Results: Mandibular protrusion significantly increased V and L-L of the velopharynx and the oropharynx (P < .05). MCA, A-P, and MSA did not differ statistically between CO and MA scans for either segment. A linear regression analysis comparing OAT outcome with fractional change in each of the ten variables revealed no significant correlation. Weak, nonsignificant correlations were observed for OAT outcome versus velopharyngeal V (r = -.33; P = .08) and OAT outcome versus oropharyngeal MSA (r = .32; P = .09). A multi-variable regression illustrated a weak, but significant correlation between all features and OAT outcome (r = .51; P = .006).

Conclusions: We demonstrate in OSA individuals a significant, but weak, correlation between the protrusion-induced increase in pharyngeal dimensions while awake and OAT outcome.

Support: The authors acknowledge NRC-IRAP and Zephyr Sleep Technologies for supporting this research.



Charkhandeh S1 , Vranjes N2, Kuhns D3, Mosca E1 , Bruehlmann S1

1Zephyr Sleep Technologies, Calgary, Canada; 2The Snore Centre, Calgary, Canada; 3ProSomnus Sleep Technologies, Dublin, California

Introduction: It is estimated that in the US alone, the number of patients on oral appliance therapy (OAT) will be over one million by 2023. To keep up with the rising demand, more efficient and precise workflow models are required to minimize inaccuracies and costs associated with delivery of care. The purpose of this study is to evaluate the feasibility of a novel, fully digital workflow model, utilizing intra-oral digital scanning and CAD/CAM device manufacturing, in combination with an AMP for patient selection and effective target protrusion (ETP) prediction to minimize inefficiencies and improve quality of care.

Methods: In the first study group (Group A: n = 30), the workflow impact of placing participants prospectively determined to be successful with OAT directly at a pre-selected target was evaluated. A CAD/CAM MRD (MicrO2 Sleep Device) was inserted at the pre-determined ETP or if required, at a lower protrusion with instructions to adjust in 1-2 mm increments to ETP at home. During the first year, additional follow-up appointments requested by the participants were recorded.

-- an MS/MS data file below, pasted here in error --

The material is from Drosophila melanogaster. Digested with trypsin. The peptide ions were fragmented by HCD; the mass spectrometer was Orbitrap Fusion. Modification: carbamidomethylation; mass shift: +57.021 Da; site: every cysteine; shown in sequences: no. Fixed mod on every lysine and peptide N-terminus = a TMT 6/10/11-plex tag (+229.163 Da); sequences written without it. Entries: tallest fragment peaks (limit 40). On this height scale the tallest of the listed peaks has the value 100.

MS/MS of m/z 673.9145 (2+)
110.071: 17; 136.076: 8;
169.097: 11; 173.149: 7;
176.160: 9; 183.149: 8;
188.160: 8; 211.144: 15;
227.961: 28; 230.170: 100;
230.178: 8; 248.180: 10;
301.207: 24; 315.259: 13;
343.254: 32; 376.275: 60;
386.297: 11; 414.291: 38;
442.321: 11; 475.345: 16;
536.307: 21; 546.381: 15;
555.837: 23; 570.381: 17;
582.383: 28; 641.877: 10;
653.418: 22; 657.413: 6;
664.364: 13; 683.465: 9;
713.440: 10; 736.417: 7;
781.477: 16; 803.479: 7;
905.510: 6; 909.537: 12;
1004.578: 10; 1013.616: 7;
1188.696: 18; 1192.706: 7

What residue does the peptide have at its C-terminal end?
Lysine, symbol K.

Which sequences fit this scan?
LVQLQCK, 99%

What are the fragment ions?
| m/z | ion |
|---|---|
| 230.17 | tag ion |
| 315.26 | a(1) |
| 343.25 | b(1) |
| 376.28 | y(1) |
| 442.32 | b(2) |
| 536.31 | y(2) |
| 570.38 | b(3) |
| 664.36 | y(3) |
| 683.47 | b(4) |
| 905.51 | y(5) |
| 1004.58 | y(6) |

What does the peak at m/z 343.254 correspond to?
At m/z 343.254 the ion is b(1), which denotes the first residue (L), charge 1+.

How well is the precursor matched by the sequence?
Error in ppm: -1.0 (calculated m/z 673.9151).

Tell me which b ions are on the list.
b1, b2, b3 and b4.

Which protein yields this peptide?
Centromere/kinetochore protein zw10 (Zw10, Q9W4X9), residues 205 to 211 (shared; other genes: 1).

In the second study group (Group B: n = 5), we evaluated the feasibility of utilizing existing technologies to create a fully digital clinical workflow for manufacturing MRDs at a preselected target. Two CAD/CAM MRDs (MicrO2) per patient were manufactured using a conventional method (PVS impressions and bite registration) and a digital method using an intraoral digital scanner (iTero) and a “digital open-bite registration”. Each patient received both appliances and the dental fit, occlusal fit and patient preference were recorded.

Results: Group A: The median ETP was 63% (range: 36% to 100%). 67% of participants had their OA inserted directly at ETP, including 2 who had an ETP > 80%. All participants selfcalibrated at home to achieve ETP, where 86% were a therapeutic success. 4 participants required in-office appointments for calibration of the OA to achieve success. Once therapeutic success had been achieved, 12 participants required 1-2 noncalibration follow-up appointments for reasons such as new dental restorations, polishing, repair, or discomfort. The remainder of participants did not require additional dental chair time.

Group B: In the conventional workflow, 2 appliances required minor dental adjustments & 3 appliances required occlusal adjustments. In the digital workflow, no dental or occlusal adjustments were required. All patients preferred the digital MRDs in terms of comfort.

Conclusions: Utilizing the existing tools and technologies, it may be possible to create new workflow models for OAT that are more accurate, require less follow-up and chair time, and improve patient satisfaction. In combination with an AMP test to select suitable patients for OAT and identify an ETP, these models may improve the quality and delivery of care. Further well-controlled studies are required to test the complete workflow.